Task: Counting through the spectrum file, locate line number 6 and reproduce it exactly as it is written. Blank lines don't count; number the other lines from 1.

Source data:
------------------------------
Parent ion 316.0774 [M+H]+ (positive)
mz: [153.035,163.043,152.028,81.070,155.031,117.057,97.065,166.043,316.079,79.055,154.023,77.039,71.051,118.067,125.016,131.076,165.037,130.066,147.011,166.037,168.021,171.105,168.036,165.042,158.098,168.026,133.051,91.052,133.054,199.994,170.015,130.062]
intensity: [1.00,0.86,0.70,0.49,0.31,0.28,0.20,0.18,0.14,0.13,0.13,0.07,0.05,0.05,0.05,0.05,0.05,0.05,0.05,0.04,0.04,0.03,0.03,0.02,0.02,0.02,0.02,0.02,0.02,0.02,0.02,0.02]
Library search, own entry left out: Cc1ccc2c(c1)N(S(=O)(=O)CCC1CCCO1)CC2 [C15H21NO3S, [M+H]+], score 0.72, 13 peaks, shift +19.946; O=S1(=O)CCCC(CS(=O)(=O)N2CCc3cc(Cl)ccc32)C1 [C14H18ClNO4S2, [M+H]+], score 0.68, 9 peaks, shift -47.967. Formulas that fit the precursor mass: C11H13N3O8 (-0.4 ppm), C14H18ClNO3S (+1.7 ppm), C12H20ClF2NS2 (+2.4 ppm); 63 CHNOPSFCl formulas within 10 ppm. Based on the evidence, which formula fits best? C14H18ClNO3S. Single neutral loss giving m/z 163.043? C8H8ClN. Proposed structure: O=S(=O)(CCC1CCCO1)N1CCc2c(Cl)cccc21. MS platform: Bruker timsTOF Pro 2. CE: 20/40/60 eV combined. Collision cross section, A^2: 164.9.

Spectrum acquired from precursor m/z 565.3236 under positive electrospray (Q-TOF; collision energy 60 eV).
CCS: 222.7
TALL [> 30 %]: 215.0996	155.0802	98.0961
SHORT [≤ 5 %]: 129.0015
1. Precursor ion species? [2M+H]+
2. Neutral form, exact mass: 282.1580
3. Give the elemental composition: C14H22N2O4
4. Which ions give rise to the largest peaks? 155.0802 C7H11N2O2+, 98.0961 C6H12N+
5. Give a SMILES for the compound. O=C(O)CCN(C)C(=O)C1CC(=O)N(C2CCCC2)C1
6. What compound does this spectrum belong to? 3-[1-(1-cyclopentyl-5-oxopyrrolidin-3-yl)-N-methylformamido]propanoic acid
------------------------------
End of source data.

CCS: 222.7